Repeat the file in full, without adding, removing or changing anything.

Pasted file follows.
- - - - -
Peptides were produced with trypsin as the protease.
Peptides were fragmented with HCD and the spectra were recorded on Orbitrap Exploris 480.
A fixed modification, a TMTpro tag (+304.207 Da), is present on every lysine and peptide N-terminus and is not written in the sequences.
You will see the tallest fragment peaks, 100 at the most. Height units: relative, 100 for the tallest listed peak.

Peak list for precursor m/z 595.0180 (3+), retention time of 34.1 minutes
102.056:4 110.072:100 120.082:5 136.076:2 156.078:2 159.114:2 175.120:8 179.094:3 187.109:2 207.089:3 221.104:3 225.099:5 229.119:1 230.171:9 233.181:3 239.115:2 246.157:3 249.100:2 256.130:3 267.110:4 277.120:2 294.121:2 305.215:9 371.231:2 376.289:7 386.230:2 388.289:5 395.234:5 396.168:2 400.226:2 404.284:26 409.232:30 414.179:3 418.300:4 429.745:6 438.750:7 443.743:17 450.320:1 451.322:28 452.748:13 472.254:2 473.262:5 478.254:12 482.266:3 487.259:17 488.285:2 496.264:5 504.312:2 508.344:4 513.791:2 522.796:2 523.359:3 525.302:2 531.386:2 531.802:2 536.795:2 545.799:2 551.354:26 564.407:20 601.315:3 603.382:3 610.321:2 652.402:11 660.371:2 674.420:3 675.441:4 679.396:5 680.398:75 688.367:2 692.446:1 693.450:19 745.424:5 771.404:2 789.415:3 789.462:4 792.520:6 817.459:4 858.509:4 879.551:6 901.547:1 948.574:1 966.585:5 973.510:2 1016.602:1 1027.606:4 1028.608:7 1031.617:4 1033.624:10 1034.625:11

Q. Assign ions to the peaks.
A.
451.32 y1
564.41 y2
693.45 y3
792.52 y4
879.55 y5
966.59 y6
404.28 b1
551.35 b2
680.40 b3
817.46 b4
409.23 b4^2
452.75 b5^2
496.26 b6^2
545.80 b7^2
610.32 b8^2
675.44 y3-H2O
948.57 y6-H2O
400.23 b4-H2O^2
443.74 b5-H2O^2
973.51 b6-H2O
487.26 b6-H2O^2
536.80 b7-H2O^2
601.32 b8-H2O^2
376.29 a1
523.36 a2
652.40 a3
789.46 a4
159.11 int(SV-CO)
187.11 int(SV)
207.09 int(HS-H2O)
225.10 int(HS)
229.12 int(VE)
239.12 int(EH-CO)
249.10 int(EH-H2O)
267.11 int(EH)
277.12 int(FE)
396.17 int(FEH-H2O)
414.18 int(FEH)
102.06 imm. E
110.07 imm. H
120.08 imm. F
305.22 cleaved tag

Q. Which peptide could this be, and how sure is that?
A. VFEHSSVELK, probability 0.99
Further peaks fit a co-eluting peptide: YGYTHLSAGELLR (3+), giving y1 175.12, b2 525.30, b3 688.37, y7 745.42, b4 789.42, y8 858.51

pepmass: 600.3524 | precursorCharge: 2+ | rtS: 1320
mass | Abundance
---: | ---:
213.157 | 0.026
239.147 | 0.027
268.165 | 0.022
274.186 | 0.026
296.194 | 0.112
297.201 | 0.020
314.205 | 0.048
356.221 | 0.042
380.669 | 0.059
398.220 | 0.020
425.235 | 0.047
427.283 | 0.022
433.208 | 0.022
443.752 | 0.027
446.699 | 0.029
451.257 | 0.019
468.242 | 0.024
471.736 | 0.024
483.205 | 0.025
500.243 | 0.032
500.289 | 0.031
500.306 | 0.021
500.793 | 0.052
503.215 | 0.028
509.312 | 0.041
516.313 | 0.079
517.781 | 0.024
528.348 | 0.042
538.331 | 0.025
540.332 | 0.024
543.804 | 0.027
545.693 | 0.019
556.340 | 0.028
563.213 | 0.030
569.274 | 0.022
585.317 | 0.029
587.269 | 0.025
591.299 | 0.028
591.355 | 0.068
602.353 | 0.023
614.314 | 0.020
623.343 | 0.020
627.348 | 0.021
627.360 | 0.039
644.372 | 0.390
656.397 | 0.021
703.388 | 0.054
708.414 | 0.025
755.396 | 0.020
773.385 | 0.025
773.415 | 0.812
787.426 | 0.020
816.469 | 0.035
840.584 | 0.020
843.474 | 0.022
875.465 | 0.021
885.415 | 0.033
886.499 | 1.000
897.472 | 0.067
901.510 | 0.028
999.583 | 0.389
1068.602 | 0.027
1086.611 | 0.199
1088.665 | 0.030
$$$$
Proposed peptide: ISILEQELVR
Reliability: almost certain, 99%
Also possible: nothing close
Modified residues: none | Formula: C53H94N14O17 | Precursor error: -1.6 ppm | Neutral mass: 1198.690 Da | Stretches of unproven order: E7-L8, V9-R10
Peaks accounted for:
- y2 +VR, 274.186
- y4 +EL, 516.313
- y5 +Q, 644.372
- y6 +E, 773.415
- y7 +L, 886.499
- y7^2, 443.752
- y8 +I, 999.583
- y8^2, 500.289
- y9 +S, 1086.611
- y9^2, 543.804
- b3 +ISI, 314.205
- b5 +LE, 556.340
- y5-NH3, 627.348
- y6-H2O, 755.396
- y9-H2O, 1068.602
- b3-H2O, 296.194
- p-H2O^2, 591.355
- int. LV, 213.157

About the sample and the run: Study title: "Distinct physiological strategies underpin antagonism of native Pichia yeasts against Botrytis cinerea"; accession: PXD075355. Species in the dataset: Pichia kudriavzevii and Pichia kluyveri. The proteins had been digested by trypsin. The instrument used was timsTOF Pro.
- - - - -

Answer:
Peptides were produced with trypsin as the protease.
Peptides were fragmented with HCD and the spectra were recorded on Orbitrap Exploris 480.
A fixed modification, a TMTpro tag (+304.207 Da), is present on every lysine and peptide N-terminus and is not written in the sequences.
You will see the tallest fragment peaks, 100 at the most. Height units: relative, 100 for the tallest listed peak.

Peak list for precursor m/z 595.0180 (3+), retention time of 34.1 minutes
102.056:4 110.072:100 120.082:5 136.076:2 156.078:2 159.114:2 175.120:8 179.094:3 187.109:2 207.089:3 221.104:3 225.099:5 229.119:1 230.171:9 233.181:3 239.115:2 246.157:3 249.100:2 256.130:3 267.110:4 277.120:2 294.121:2 305.215:9 371.231:2 376.289:7 386.230:2 388.289:5 395.234:5 396.168:2 400.226:2 404.284:26 409.232:30 414.179:3 418.300:4 429.745:6 438.750:7 443.743:17 450.320:1 451.322:28 452.748:13 472.254:2 473.262:5 478.254:12 482.266:3 487.259:17 488.285:2 496.264:5 504.312:2 508.344:4 513.791:2 522.796:2 523.359:3 525.302:2 531.386:2 531.802:2 536.795:2 545.799:2 551.354:26 564.407:20 601.315:3 603.382:3 610.321:2 652.402:11 660.371:2 674.420:3 675.441:4 679.396:5 680.398:75 688.367:2 692.446:1 693.450:19 745.424:5 771.404:2 789.415:3 789.462:4 792.520:6 817.459:4 858.509:4 879.551:6 901.547:1 948.574:1 966.585:5 973.510:2 1016.602:1 1027.606:4 1028.608:7 1031.617:4 1033.624:10 1034.625:11

Q. Assign ions to the peaks.
A.
451.32 y1
564.41 y2
693.45 y3
792.52 y4
879.55 y5
966.59 y6
404.28 b1
551.35 b2
680.40 b3
817.46 b4
409.23 b4^2
452.75 b5^2
496.26 b6^2
545.80 b7^2
610.32 b8^2
675.44 y3-H2O
948.57 y6-H2O
400.23 b4-H2O^2
443.74 b5-H2O^2
973.51 b6-H2O
487.26 b6-H2O^2
536.80 b7-H2O^2
601.32 b8-H2O^2
376.29 a1
523.36 a2
652.40 a3
789.46 a4
159.11 int(SV-CO)
187.11 int(SV)
207.09 int(HS-H2O)
225.10 int(HS)
229.12 int(VE)
239.12 int(EH-CO)
249.10 int(EH-H2O)
267.11 int(EH)
277.12 int(FE)
396.17 int(FEH-H2O)
414.18 int(FEH)
102.06 imm. E
110.07 imm. H
120.08 imm. F
305.22 cleaved tag

Q. Which peptide could this be, and how sure is that?
A. VFEHSSVELK, probability 0.99
Further peaks fit a co-eluting peptide: YGYTHLSAGELLR (3+), giving y1 175.12, b2 525.30, b3 688.37, y7 745.42, b4 789.42, y8 858.51

pepmass: 600.3524 | precursorCharge: 2+ | rtS: 1320
mass | Abundance
---: | ---:
213.157 | 0.026
239.147 | 0.027
268.165 | 0.022
274.186 | 0.026
296.194 | 0.112
297.201 | 0.020
314.205 | 0.048
356.221 | 0.042
380.669 | 0.059
398.220 | 0.020
425.235 | 0.047
427.283 | 0.022
433.208 | 0.022
443.752 | 0.027
446.699 | 0.029
451.257 | 0.019
468.242 | 0.024
471.736 | 0.024
483.205 | 0.025
500.243 | 0.032
500.289 | 0.031
500.306 | 0.021
500.793 | 0.052
503.215 | 0.028
509.312 | 0.041
516.313 | 0.079
517.781 | 0.024
528.348 | 0.042
538.331 | 0.025
540.332 | 0.024
543.804 | 0.027
545.693 | 0.019
556.340 | 0.028
563.213 | 0.030
569.274 | 0.022
585.317 | 0.029
587.269 | 0.025
591.299 | 0.028
591.355 | 0.068
602.353 | 0.023
614.314 | 0.020
623.343 | 0.020
627.348 | 0.021
627.360 | 0.039
644.372 | 0.390
656.397 | 0.021
703.388 | 0.054
708.414 | 0.025
755.396 | 0.020
773.385 | 0.025
773.415 | 0.812
787.426 | 0.020
816.469 | 0.035
840.584 | 0.020
843.474 | 0.022
875.465 | 0.021
885.415 | 0.033
886.499 | 1.000
897.472 | 0.067
901.510 | 0.028
999.583 | 0.389
1068.602 | 0.027
1086.611 | 0.199
1088.665 | 0.030
$$$$
Proposed peptide: ISILEQELVR
Reliability: almost certain, 99%
Also possible: nothing close
Modified residues: none | Formula: C53H94N14O17 | Precursor error: -1.6 ppm | Neutral mass: 1198.690 Da | Stretches of unproven order: E7-L8, V9-R10
Peaks accounted for:
- y2 +VR, 274.186
- y4 +EL, 516.313
- y5 +Q, 644.372
- y6 +E, 773.415
- y7 +L, 886.499
- y7^2, 443.752
- y8 +I, 999.583
- y8^2, 500.289
- y9 +S, 1086.611
- y9^2, 543.804
- b3 +ISI, 314.205
- b5 +LE, 556.340
- y5-NH3, 627.348
- y6-H2O, 755.396
- y9-H2O, 1068.602
- b3-H2O, 296.194
- p-H2O^2, 591.355
- int. LV, 213.157

About the sample and the run: Study title: "Distinct physiological strategies underpin antagonism of native Pichia yeasts against Botrytis cinerea"; accession: PXD075355. Species in the dataset: Pichia kudriavzevii and Pichia kluyveri. The proteins had been digested by trypsin. The instrument used was timsTOF Pro.